After 70,000 years, Oman’s unique whales face potential threat
Oman’s humpback whales are a genetically distinct group of whales, but being so distinct also makes them vulnerable
Every year from June through August, something magical happens in southern Oman that occurs almost nowhere else in the Arab world – it rains. It buckets down actually, in monsoon quantities.
Locals call the season khareef and it means “autumn” in Arabic, but that’s only because it coincides with the start of autumn on the nearby Indian subcontinent, with which the monsoon season is typically associated. On land, a dramatic greening takes place that is more Asia than Arabia, providing enough water to sustain the region’s abundant crops. But under the sea, something equally significant for the life cycle happens.
“In the summertime… the wind hits the mountains, goes back to the sea…and brings up the water from the depths, which is really cold and full of nutrients,” Salalah Tours director Ashraf El Weshahy tells Middle East Eye inside his office in the Dhofar region’s capital, Salalah.
This starts a feeding frenzy from the bottom of the food chain up, with fish like sardines exploding in numbers.
“You can see the water bubbling… the sea life is really blooming, prospering.”
The rest of the year, the water is warm and calm – perfect breeding conditions.
It is this happy coincidence that paved the way for an unusual discovery. Oman’s humpback whales are a genetically distinct group, atypical from every other population because they don’t migrate – they simply don’t need to.
El Weshahy has been taking tour groups to see the whales off and on for almost three years.
“Our advantage is that we sit on Al Hallaniyat Island. These whales need depths to hunt squid. We have drop-offs, shelves that would go to 3000 metres north-east of Al Hallinayat Island.”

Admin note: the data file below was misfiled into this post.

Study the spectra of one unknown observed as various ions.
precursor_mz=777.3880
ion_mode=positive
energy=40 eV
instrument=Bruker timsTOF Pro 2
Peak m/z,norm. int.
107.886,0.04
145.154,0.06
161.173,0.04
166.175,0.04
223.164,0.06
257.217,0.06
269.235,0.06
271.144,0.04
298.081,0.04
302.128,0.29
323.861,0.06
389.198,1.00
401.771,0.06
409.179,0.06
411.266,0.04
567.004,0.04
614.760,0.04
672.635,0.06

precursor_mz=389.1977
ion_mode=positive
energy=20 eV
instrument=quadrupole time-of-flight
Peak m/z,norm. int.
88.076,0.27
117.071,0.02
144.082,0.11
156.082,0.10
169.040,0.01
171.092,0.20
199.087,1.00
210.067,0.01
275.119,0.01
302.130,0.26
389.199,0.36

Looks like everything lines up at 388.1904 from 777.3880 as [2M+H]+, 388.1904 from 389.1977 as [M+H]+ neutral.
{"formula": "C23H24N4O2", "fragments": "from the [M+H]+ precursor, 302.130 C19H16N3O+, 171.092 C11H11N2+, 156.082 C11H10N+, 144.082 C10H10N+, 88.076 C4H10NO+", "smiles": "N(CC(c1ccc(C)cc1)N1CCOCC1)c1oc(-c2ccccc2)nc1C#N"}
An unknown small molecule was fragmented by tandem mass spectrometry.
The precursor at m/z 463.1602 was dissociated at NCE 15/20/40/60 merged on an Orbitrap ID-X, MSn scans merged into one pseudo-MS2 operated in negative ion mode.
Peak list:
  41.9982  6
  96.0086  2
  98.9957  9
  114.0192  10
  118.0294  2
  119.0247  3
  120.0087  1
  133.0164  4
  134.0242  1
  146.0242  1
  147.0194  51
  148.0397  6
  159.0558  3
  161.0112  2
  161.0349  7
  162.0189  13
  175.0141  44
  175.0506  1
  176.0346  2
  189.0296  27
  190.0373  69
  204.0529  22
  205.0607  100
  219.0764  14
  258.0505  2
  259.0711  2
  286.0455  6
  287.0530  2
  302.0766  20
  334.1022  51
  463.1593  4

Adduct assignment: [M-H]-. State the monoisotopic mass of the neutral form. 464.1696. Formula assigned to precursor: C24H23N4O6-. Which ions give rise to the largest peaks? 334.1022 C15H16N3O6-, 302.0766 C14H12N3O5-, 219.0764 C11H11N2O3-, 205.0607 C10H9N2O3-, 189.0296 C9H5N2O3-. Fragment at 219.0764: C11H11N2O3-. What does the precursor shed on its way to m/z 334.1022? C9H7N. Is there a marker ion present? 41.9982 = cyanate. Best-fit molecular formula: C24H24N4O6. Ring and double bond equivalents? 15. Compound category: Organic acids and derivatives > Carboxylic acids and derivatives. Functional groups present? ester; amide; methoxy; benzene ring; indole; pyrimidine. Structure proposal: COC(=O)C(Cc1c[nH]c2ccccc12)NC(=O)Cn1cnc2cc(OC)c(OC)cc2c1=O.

The local man was just seven the first time he saw one of these gentle giants of the sea, which grow up to 16-metres long.
“When you are young you hear legends – they will swallow someone and bring him back again, these kinds of stories. But you see them and the elderly fishermen were really very gentle with them… they used nets and some would be caught in the nets, they would go very carefully, very quietly and [release them].”
It was clear to El Weshahy then that the whales were cognisant of other beings in the world.
His early experiences with whales have clearly left a deep impression on him, informing his staunchly protective approach to whale-watching.
“When you are young… you try to get contact to see [the whales] and they would really sometimes look [at you]… it’s a feeling you cannot describe by writing or through words, it’s a very powerful and personal moment.”
Back then, he wasn’t aware how special the local whales were. Being genetically distinct means there are differences in the behaviour and song of the Omani humpbacks. But it also means another thing – an increased vulnerability.
Her Highness Sayyida Tania Al Said is the president of the Environment Society of Oman (ESO), which has been leading research into the population, culminating in a study that was published last December.